An ancestor's watch may help you turn back the clock to see what life was like when it was still ticking.
Sometimes it's the little things our ancestors left behind that tell us something personal about them. My grandmother raised five children and all that's left are a few things that were important to her — a cookbook with her handwritten notations, a set of ceramic bowls and her watch. Since she died when I was a baby, the artifacts and family stories have provided me with a sense of knowing her. I can imagine her using the bowls and her cookbook to create some of the recipes my family still makes today, but it's her watch that tells me a story of her life before marriage and children.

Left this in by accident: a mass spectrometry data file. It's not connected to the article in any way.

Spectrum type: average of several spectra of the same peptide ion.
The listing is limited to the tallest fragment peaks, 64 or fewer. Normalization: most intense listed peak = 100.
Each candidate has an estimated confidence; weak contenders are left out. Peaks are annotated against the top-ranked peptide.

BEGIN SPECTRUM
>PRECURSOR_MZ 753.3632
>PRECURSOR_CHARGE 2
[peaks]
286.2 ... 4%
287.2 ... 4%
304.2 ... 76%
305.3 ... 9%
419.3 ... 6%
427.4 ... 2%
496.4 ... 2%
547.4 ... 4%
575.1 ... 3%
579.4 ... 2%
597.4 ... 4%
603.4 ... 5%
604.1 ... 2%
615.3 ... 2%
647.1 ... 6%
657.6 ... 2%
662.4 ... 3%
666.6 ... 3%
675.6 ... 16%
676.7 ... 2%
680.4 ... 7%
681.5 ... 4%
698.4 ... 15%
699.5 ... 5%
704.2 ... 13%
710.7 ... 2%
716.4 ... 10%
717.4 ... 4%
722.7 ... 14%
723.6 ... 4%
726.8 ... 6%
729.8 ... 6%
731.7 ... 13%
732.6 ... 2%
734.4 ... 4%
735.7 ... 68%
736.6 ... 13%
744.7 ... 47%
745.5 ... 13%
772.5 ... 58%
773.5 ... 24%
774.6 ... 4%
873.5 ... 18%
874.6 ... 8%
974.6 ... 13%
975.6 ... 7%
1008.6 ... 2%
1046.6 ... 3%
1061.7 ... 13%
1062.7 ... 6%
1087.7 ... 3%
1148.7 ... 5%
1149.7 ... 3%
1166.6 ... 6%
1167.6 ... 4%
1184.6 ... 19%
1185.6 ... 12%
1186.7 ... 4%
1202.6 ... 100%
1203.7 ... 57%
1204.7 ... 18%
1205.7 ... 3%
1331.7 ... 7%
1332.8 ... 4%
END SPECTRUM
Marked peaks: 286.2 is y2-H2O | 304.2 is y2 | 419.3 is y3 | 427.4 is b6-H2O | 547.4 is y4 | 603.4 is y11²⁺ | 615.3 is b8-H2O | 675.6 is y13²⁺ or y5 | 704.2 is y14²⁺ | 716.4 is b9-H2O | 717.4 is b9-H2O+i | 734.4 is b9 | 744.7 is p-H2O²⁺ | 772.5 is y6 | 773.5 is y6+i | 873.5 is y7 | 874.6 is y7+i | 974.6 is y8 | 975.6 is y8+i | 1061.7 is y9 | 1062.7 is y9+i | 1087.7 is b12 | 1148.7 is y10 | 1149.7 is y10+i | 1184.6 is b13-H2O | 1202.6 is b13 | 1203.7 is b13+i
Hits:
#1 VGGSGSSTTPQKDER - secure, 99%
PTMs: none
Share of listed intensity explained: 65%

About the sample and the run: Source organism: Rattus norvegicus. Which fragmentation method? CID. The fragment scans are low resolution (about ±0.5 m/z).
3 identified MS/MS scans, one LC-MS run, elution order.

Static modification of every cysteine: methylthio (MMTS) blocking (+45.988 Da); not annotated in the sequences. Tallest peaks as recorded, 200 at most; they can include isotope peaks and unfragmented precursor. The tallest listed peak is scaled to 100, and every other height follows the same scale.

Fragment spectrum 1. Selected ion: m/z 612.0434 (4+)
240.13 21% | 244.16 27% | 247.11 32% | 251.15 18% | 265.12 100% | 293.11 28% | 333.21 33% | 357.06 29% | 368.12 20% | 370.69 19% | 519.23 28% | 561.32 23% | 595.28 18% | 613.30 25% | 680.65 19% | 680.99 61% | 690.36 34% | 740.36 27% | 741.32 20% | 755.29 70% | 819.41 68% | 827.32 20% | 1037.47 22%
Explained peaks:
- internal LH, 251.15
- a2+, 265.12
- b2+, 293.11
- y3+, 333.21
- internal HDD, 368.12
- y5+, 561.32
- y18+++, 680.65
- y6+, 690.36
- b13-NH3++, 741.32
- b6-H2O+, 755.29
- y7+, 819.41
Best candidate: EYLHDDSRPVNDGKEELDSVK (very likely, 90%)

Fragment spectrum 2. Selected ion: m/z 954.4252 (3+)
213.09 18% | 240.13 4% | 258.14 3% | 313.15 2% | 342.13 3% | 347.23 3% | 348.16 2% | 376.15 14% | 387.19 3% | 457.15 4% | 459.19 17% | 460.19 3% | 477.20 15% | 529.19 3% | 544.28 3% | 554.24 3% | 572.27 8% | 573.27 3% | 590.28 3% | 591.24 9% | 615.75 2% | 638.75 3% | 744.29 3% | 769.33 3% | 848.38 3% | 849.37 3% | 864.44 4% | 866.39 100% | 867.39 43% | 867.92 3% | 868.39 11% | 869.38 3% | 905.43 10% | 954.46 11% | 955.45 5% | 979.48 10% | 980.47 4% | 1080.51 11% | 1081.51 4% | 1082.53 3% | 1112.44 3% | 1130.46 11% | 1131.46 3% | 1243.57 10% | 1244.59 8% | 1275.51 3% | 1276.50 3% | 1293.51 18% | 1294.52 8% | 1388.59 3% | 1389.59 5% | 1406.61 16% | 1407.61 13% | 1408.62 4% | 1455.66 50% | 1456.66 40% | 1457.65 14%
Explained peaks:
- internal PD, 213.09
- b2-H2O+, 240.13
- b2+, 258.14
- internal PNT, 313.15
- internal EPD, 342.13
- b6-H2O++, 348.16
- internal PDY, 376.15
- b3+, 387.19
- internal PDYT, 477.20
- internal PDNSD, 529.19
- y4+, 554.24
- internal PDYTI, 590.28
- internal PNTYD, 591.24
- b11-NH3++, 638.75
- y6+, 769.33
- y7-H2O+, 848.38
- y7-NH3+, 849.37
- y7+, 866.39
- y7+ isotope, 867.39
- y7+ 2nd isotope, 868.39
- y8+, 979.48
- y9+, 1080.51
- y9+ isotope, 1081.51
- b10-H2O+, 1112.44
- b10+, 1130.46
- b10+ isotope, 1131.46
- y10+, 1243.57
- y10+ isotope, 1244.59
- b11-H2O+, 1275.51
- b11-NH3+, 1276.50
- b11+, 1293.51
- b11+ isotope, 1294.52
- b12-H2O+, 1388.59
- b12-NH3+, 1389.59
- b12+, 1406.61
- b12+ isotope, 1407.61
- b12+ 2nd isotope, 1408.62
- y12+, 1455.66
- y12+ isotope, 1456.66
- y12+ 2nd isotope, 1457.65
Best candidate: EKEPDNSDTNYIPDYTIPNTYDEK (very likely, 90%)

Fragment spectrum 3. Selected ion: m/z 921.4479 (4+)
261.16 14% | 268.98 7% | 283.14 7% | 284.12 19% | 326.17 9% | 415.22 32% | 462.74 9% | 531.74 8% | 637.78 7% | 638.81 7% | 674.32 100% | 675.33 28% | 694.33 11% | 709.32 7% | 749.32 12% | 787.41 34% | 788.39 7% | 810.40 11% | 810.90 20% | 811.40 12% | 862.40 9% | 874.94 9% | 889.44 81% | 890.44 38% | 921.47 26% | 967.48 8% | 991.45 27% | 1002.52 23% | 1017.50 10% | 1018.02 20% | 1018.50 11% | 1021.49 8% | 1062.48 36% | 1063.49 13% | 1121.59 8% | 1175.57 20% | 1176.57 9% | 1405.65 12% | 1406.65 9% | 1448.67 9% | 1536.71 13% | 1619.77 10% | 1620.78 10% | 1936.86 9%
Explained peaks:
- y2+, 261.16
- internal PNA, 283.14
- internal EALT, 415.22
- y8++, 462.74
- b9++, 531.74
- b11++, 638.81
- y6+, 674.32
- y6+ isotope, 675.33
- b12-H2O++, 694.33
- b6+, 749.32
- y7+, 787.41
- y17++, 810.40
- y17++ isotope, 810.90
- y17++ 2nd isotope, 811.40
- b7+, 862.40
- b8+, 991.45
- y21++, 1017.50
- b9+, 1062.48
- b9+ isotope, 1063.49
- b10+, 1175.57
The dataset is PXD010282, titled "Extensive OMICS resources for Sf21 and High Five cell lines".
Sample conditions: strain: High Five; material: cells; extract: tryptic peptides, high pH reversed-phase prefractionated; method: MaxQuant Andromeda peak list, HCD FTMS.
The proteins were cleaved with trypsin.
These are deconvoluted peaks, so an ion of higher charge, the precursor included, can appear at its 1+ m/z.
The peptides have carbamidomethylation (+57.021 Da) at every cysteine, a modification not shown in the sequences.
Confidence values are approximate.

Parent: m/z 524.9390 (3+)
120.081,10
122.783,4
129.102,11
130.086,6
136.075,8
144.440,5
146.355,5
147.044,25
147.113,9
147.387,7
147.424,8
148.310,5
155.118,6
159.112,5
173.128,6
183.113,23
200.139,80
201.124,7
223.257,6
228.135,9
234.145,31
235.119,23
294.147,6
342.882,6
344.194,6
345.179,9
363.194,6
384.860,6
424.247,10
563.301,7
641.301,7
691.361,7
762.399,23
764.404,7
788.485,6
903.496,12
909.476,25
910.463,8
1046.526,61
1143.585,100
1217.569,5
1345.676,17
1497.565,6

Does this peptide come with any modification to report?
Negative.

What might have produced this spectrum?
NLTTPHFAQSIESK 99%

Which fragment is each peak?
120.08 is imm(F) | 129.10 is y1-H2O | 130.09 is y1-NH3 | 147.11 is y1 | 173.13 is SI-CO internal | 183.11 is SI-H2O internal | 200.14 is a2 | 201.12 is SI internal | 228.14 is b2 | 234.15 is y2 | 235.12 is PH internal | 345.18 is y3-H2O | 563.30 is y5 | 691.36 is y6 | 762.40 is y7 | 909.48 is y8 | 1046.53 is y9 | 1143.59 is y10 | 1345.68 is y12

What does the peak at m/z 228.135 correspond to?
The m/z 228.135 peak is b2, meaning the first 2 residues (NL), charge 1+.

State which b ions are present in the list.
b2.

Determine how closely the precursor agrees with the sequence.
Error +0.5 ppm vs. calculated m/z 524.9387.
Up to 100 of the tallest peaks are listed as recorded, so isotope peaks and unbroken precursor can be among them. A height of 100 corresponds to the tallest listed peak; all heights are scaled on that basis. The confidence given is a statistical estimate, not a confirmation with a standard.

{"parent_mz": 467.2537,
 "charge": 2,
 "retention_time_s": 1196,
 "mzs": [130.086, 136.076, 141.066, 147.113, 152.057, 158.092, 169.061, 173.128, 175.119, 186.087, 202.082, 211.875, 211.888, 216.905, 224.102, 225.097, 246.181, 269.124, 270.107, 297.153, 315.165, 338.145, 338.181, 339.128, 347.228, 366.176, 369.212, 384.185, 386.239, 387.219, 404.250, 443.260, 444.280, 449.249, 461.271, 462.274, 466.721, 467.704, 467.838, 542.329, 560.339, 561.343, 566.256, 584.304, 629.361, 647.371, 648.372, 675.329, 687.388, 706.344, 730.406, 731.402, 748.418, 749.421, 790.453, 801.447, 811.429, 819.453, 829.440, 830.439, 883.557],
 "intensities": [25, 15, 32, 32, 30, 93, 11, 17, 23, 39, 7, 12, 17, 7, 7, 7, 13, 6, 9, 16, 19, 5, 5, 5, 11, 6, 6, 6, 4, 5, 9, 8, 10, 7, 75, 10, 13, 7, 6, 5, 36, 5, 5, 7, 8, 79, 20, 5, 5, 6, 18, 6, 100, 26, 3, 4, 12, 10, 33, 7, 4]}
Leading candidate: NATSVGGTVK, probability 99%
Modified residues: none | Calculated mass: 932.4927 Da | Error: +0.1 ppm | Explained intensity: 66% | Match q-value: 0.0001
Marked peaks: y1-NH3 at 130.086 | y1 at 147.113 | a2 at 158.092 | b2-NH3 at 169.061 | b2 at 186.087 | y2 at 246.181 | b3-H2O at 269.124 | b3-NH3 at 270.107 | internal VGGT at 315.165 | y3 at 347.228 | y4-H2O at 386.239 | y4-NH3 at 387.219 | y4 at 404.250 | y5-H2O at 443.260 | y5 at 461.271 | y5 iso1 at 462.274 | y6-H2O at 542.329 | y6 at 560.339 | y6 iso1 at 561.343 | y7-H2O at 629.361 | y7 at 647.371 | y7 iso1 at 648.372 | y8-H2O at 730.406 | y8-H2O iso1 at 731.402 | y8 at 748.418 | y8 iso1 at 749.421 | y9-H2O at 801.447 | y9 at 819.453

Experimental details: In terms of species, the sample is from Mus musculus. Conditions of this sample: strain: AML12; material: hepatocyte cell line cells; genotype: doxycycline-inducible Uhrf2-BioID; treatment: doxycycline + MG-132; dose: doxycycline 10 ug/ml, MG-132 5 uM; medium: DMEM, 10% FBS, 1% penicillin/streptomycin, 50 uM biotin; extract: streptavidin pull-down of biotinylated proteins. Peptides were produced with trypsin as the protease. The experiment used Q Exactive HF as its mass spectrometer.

What can you learn about an ancestor from one piece of her life? More than you think. Family heirlooms can help fill in the details of your ancestors' lives — that's what makes them "attic treasures."
By today's standards, a watch is an ordinary accessory. Most people own more than one and wear them as a coordinating piece of an outfit. But to previous generations, a watch was a treasured possession.